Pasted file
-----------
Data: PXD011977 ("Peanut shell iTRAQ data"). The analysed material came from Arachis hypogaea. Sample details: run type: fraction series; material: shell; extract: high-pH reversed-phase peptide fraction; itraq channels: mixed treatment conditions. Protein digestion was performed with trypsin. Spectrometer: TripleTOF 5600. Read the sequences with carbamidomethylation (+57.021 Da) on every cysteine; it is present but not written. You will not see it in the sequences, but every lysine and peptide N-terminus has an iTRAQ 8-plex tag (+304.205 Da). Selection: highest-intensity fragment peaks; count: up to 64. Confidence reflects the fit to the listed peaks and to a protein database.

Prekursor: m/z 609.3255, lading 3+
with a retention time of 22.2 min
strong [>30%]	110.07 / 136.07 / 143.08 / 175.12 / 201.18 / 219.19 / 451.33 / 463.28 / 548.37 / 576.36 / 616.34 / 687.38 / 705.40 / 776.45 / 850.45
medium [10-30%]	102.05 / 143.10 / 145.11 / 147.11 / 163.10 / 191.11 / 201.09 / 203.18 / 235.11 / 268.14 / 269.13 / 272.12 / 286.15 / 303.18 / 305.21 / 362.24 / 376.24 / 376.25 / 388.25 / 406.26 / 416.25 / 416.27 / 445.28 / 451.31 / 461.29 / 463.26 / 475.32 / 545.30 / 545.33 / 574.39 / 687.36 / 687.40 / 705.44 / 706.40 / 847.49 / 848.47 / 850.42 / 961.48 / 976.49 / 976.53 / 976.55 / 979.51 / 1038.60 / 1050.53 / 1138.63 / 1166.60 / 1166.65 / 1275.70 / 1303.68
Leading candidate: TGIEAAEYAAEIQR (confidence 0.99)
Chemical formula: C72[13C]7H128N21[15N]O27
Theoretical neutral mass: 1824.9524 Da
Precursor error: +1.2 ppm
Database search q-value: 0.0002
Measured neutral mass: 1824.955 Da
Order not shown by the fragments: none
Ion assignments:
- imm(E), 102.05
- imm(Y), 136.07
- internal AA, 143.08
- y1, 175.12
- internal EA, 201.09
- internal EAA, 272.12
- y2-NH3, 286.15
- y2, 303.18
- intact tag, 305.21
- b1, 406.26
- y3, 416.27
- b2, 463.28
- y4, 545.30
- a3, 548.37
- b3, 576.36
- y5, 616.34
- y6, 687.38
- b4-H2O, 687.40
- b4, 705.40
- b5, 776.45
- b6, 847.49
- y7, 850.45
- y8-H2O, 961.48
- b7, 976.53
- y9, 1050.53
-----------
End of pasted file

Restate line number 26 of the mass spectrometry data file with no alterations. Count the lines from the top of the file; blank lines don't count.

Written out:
- y4, 545.30